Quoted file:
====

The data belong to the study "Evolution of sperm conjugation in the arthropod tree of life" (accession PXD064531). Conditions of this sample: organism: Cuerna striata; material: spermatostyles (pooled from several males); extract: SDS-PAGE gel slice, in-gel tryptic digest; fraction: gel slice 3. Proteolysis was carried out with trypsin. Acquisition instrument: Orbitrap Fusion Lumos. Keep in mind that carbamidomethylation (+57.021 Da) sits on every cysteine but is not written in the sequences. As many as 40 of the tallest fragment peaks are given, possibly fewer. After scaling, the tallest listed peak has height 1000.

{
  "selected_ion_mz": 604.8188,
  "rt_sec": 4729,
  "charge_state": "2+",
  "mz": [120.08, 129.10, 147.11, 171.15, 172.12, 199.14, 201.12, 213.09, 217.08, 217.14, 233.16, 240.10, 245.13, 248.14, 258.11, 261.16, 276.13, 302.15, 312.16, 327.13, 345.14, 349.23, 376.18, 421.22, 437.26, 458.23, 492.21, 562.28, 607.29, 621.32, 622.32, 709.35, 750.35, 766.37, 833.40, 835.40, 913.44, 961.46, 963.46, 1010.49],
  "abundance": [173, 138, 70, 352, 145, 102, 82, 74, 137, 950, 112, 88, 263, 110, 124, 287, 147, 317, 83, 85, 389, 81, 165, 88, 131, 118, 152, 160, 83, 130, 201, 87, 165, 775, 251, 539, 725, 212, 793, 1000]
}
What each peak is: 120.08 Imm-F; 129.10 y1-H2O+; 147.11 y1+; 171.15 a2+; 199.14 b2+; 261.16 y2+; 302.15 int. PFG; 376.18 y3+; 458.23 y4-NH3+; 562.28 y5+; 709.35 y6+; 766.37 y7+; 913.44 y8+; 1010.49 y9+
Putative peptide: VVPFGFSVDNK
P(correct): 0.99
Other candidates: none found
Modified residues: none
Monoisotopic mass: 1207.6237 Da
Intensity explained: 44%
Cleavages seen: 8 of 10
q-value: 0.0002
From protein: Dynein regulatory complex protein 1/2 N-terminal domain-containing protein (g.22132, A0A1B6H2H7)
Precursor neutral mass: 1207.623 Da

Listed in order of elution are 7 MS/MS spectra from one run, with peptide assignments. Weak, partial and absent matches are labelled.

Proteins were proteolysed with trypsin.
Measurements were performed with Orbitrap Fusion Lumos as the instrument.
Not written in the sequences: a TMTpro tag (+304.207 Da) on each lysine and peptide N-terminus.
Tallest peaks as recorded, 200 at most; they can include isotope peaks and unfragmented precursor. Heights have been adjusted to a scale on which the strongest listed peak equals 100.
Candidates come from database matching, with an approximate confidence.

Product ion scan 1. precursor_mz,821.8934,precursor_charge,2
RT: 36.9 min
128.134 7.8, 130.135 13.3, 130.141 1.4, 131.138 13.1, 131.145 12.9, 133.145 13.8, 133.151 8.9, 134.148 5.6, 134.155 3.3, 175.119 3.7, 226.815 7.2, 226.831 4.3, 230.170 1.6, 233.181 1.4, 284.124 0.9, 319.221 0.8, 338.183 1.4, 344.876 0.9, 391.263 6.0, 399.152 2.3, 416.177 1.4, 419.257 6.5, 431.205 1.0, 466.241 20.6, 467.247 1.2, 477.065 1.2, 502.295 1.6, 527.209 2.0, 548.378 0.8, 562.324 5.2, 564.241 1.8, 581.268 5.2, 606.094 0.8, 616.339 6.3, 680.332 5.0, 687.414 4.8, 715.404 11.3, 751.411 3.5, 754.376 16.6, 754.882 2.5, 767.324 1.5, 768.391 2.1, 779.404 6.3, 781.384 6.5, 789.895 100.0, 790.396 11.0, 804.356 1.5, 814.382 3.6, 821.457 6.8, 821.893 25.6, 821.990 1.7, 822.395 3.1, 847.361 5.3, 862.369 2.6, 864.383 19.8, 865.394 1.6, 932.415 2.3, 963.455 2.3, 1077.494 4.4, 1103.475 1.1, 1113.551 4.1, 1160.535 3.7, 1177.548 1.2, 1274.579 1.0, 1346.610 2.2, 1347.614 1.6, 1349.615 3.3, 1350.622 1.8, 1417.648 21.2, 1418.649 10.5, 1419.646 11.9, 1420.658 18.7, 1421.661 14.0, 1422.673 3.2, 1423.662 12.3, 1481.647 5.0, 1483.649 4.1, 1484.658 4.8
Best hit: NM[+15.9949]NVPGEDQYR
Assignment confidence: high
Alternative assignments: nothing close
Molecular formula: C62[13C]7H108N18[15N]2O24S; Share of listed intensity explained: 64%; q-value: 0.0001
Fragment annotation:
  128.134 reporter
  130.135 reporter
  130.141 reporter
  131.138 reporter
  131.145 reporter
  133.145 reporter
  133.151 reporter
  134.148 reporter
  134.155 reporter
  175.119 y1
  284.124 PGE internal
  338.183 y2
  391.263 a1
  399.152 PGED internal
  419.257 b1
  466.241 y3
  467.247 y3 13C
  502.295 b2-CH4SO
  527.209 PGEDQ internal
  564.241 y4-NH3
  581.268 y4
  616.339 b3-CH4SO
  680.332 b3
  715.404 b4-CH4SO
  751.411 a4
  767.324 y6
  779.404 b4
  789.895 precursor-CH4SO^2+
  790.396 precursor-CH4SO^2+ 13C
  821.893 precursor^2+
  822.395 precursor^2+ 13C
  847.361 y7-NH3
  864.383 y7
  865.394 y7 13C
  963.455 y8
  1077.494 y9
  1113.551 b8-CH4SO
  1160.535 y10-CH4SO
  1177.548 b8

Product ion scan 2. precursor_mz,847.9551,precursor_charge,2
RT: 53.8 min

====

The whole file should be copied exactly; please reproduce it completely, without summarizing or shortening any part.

The data belong to the study "Evolution of sperm conjugation in the arthropod tree of life" (accession PXD064531). Conditions of this sample: organism: Cuerna striata; material: spermatostyles (pooled from several males); extract: SDS-PAGE gel slice, in-gel tryptic digest; fraction: gel slice 3. Proteolysis was carried out with trypsin. Acquisition instrument: Orbitrap Fusion Lumos. Keep in mind that carbamidomethylation (+57.021 Da) sits on every cysteine but is not written in the sequences. As many as 40 of the tallest fragment peaks are given, possibly fewer. After scaling, the tallest listed peak has height 1000.

{
  "selected_ion_mz": 604.8188,
  "rt_sec": 4729,
  "charge_state": "2+",
  "mz": [120.08, 129.10, 147.11, 171.15, 172.12, 199.14, 201.12, 213.09, 217.08, 217.14, 233.16, 240.10, 245.13, 248.14, 258.11, 261.16, 276.13, 302.15, 312.16, 327.13, 345.14, 349.23, 376.18, 421.22, 437.26, 458.23, 492.21, 562.28, 607.29, 621.32, 622.32, 709.35, 750.35, 766.37, 833.40, 835.40, 913.44, 961.46, 963.46, 1010.49],
  "abundance": [173, 138, 70, 352, 145, 102, 82, 74, 137, 950, 112, 88, 263, 110, 124, 287, 147, 317, 83, 85, 389, 81, 165, 88, 131, 118, 152, 160, 83, 130, 201, 87, 165, 775, 251, 539, 725, 212, 793, 1000]
}
What each peak is: 120.08 Imm-F; 129.10 y1-H2O+; 147.11 y1+; 171.15 a2+; 199.14 b2+; 261.16 y2+; 302.15 int. PFG; 376.18 y3+; 458.23 y4-NH3+; 562.28 y5+; 709.35 y6+; 766.37 y7+; 913.44 y8+; 1010.49 y9+
Putative peptide: VVPFGFSVDNK
P(correct): 0.99
Other candidates: none found
Modified residues: none
Monoisotopic mass: 1207.6237 Da
Intensity explained: 44%
Cleavages seen: 8 of 10
q-value: 0.0002
From protein: Dynein regulatory complex protein 1/2 N-terminal domain-containing protein (g.22132, A0A1B6H2H7)
Precursor neutral mass: 1207.623 Da

Listed in order of elution are 7 MS/MS spectra from one run, with peptide assignments. Weak, partial and absent matches are labelled.

Proteins were proteolysed with trypsin.
Measurements were performed with Orbitrap Fusion Lumos as the instrument.
Not written in the sequences: a TMTpro tag (+304.207 Da) on each lysine and peptide N-terminus.
Tallest peaks as recorded, 200 at most; they can include isotope peaks and unfragmented precursor. Heights have been adjusted to a scale on which the strongest listed peak equals 100.
Candidates come from database matching, with an approximate confidence.

Product ion scan 1. precursor_mz,821.8934,precursor_charge,2
RT: 36.9 min
128.134 7.8, 130.135 13.3, 130.141 1.4, 131.138 13.1, 131.145 12.9, 133.145 13.8, 133.151 8.9, 134.148 5.6, 134.155 3.3, 175.119 3.7, 226.815 7.2, 226.831 4.3, 230.170 1.6, 233.181 1.4, 284.124 0.9, 319.221 0.8, 338.183 1.4, 344.876 0.9, 391.263 6.0, 399.152 2.3, 416.177 1.4, 419.257 6.5, 431.205 1.0, 466.241 20.6, 467.247 1.2, 477.065 1.2, 502.295 1.6, 527.209 2.0, 548.378 0.8, 562.324 5.2, 564.241 1.8, 581.268 5.2, 606.094 0.8, 616.339 6.3, 680.332 5.0, 687.414 4.8, 715.404 11.3, 751.411 3.5, 754.376 16.6, 754.882 2.5, 767.324 1.5, 768.391 2.1, 779.404 6.3, 781.384 6.5, 789.895 100.0, 790.396 11.0, 804.356 1.5, 814.382 3.6, 821.457 6.8, 821.893 25.6, 821.990 1.7, 822.395 3.1, 847.361 5.3, 862.369 2.6, 864.383 19.8, 865.394 1.6, 932.415 2.3, 963.455 2.3, 1077.494 4.4, 1103.475 1.1, 1113.551 4.1, 1160.535 3.7, 1177.548 1.2, 1274.579 1.0, 1346.610 2.2, 1347.614 1.6, 1349.615 3.3, 1350.622 1.8, 1417.648 21.2, 1418.649 10.5, 1419.646 11.9, 1420.658 18.7, 1421.661 14.0, 1422.673 3.2, 1423.662 12.3, 1481.647 5.0, 1483.649 4.1, 1484.658 4.8
Best hit: NM[+15.9949]NVPGEDQYR
Assignment confidence: high
Alternative assignments: nothing close
Molecular formula: C62[13C]7H108N18[15N]2O24S; Share of listed intensity explained: 64%; q-value: 0.0001
Fragment annotation:
  128.134 reporter
  130.135 reporter
  130.141 reporter
  131.138 reporter
  131.145 reporter
  133.145 reporter
  133.151 reporter
  134.148 reporter
  134.155 reporter
  175.119 y1
  284.124 PGE internal
  338.183 y2
  391.263 a1
  399.152 PGED internal
  419.257 b1
  466.241 y3
  467.247 y3 13C
  502.295 b2-CH4SO
  527.209 PGEDQ internal
  564.241 y4-NH3
  581.268 y4
  616.339 b3-CH4SO
  680.332 b3
  715.404 b4-CH4SO
  751.411 a4
  767.324 y6
  779.404 b4
  789.895 precursor-CH4SO^2+
  790.396 precursor-CH4SO^2+ 13C
  821.893 precursor^2+
  822.395 precursor^2+ 13C
  847.361 y7-NH3
  864.383 y7
  865.394 y7 13C
  963.455 y8
  1077.494 y9
  1113.551 b8-CH4SO
  1160.535 y10-CH4SO
  1177.548 b8

Product ion scan 2. precursor_mz,847.9551,precursor_charge,2
RT: 53.8 min